A Teacher’s Guide
Whisper to the Blood
1 – As is usual in her novels about Aleut investigator Kate Shugak, author Dana Stabenow has taken a high and free hand with Alaskan geography, history, current events and population. For example, in Whisper to the Blood she has based her fictional Suulutaq Mine in the Park on the real Pebble Mine in southwest Alaska. There is a wealth of information about the real mine on the Internet, pro, con, and informational, including
The Pebble Partnership – a project guide funded by the mine owners
The Truth About Pebble – a pro-mine support group of Alaska businesses
a blog about the Pebble Mine on the Anchorage Daily News website
Stop the Pebble Mine – a group of Bristol Bay citizens against the Pebble Mine
Alaska Trekking – a frequent hiker’s guide to the Pebble Mine area, with many photos
2 – Stabenow based the Park in the Kate Shugak novels on the Wrangell-St. Elias National Park in southeastern Alaska. While she is often quoted as saying, “I never let the truth get in the way of a good story,” there are many similarities between the two Parks. Information about the real one can be found here:
The official NPS website for the Wrangell-St. Elias Park
Alaska’s answer to the NPS website for Wrangell-St. Elias Park
3 – Kate is, among other things, an Aleut, but the Park was originally occupied by Athabascans and Tlingits. How did Stabenow manage this ethnic sleight of hand? When the Japanese invaded the Aleutian Islands in World War II, the US Army relocated the Aleuts to other places in Alaska, a story Kate tells in the third Kate Shugak novel, Dead in the Water. Sources for the reader interested in investigating further:
the NPS article on Aleut Internment
a recording of Anatoly Lekanof’s story
a bibliography for The Aleut Story
Fun things to do for younger students
- There are an estimated 40,000 grizzly bears in Alaska. A grizzly bear can weigh 1,000 pounds. How much do all the students in the class weigh put together? Is it as much as one grizzly bear weighs? How about if you add in the teacher?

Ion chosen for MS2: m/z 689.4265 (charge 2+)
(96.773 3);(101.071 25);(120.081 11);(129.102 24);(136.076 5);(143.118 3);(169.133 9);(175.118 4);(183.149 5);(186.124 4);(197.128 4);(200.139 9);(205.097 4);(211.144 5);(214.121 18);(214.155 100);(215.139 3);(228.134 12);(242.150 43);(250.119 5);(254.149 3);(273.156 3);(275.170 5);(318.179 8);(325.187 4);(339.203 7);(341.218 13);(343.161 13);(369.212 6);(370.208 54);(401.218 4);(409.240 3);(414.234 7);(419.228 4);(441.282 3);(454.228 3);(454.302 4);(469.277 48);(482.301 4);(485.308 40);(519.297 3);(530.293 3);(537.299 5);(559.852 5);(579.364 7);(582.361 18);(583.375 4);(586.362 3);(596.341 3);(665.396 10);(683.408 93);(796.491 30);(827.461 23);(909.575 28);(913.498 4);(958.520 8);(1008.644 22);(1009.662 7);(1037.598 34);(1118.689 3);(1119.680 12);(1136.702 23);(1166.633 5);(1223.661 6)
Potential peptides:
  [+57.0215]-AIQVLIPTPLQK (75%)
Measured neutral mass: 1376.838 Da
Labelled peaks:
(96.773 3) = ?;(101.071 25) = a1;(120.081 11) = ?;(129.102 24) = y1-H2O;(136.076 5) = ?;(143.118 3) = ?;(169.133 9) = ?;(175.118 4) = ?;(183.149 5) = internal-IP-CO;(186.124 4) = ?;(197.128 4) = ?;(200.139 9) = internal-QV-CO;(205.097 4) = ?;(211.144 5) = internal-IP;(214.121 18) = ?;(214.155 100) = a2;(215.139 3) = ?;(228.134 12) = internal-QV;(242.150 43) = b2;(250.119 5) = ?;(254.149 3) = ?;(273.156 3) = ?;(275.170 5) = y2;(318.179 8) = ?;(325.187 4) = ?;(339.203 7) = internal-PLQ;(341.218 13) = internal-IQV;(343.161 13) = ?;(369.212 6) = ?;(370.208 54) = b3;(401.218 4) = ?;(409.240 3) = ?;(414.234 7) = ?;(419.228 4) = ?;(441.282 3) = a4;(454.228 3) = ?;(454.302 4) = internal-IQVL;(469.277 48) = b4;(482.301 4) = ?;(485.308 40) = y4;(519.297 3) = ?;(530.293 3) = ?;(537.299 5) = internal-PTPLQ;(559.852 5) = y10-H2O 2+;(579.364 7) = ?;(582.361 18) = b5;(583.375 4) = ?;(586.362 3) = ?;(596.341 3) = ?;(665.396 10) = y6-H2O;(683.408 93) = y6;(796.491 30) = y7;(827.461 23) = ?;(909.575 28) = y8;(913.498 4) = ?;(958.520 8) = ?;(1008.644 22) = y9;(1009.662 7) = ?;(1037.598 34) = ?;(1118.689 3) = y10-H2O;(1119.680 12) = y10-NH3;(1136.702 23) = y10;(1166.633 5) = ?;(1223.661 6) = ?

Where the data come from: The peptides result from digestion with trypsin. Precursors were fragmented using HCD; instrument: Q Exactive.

- Take a map of Alaska and a map of the southern 48 states, both of the same scale. Lay the map of Alaska over the map of the South 48. Use pushpins to outline the map of Alaska. How big is Alaska compared to the South 48? How big is it compared to Texas? How big is it compared to your state, or province, or country?
- Alaska’s total area is 425 million acres. Alaska has two national forests, 17 national parks, preserves and national monuments, 25 wild and scenic rivers, and 16 national wildlife refuges, which total 242 million sq. acres. How many square acres of Alaska are publicly owned? Who is “the public?” How many people in your class? Do the math, figure out how much of Alaska each student in the class owns.
- One-sixth of Alaskans are Alaska Natives, including seven major tribes, Aleut, Yupik, Inupiat, Athabascan, Tlingit, Tsimshian and Haida. Count off 1 through 7 around the room and form into “Native” groups. Where do you live in Alaska? How long have you lived there? What do you eat? How do you travel? Talk about your life.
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